The definition on Wikipedia is wrong! And I challenge you after reading this blog to revise the Wikipedia definition. Science communication is more than the “media aiming to talk about science with non-scientist.” (I like the addition of the word aiming in there like the media plans to but does not seem to quite get there). Anyway this isn’t meant to be a dig at Wikipedia. According to Burns, O’Conner and Stocklmayer* science communication is
“ the use of appropriate skills, media, activities, and dialogue to produce one or more of the following personal responses to science (the AEIOU vowel analogy): Awareness, Enjoyment, Interest, Opinion-forming, and Understanding”.
Or in the more simpler words of my 12 year old niece its the marketing of science. Its often referred to as public engagement, public understanding of science, science awareness, and science popularization. And it is a growing field, gaining more recognition because science and technology as the Asian tiger economies have shown is the key to economic development and POWER!
Who does it involve?
Several players – the media, public, policymakers and of course the scientists. Science communicators facilitate the activities and dialogue between the stakeholders . Notice I have used the word dialogue – the process of science communication is an exchange, a bilateral flow of information and interaction, it is not I repeat, scientists talking down to non-scientist. The language admittedly must be non-technical and jargon free but in no way does it have to be dumbed down.
What type of activities?
Radio programs, television programs, posters, exhibitions, science centres, science museums, science cafes, debates, seminars, public talks, press releases, movies, songs, paintings, drawings, comics, films, podcasts, magazines, newsletters, websites, presentations, books, blogs….. All these mediums are amenable to channelling all kinds of scientific content – genetics, biotechnology, engineering, mathematics, physics, geology, tropical medicine, ethics, statistics…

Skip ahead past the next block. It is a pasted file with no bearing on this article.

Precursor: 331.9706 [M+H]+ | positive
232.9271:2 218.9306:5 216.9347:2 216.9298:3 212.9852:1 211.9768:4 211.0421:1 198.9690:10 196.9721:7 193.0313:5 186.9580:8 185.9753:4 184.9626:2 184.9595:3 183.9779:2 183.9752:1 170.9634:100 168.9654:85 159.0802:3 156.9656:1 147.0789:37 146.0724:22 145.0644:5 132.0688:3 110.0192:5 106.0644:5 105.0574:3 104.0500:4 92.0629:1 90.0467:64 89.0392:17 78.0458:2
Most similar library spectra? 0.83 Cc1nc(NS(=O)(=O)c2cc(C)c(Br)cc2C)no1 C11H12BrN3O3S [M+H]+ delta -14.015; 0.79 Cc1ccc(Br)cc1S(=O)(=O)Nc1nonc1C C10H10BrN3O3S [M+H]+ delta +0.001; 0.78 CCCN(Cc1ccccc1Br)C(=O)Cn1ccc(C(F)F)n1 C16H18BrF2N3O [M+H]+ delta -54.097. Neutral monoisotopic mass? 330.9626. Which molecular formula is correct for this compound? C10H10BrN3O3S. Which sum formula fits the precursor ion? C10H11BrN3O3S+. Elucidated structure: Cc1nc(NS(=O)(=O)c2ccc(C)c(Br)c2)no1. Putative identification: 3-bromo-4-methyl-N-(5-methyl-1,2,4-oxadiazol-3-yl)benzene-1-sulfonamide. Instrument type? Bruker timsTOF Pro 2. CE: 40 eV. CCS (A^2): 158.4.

If you really think about it, science is being communicated to you all the time, you just might not be noticing it. Think of the laundry soap advert on television or the malaria transmission billboard on the highway or the radio jingle on washing your hands or what about Hollywood films like The Day After Tomorrow. Yes it is all science and it is being communicated to you all the time.
Want to learn more?
Unfortunately as far as I know there are no formal courses for science education or science journalism in Africa. There are the occasional workshops and meetings but I hope with the increasing amount of scientific research on the continent that academic institutions will see the need to develop such courses.
* Burns, T. W., O’Connor, D. J., Stocklmayer, S. M. Science Communication: A Contemporary Definition Public Understanding of Science 2003 12: 183-202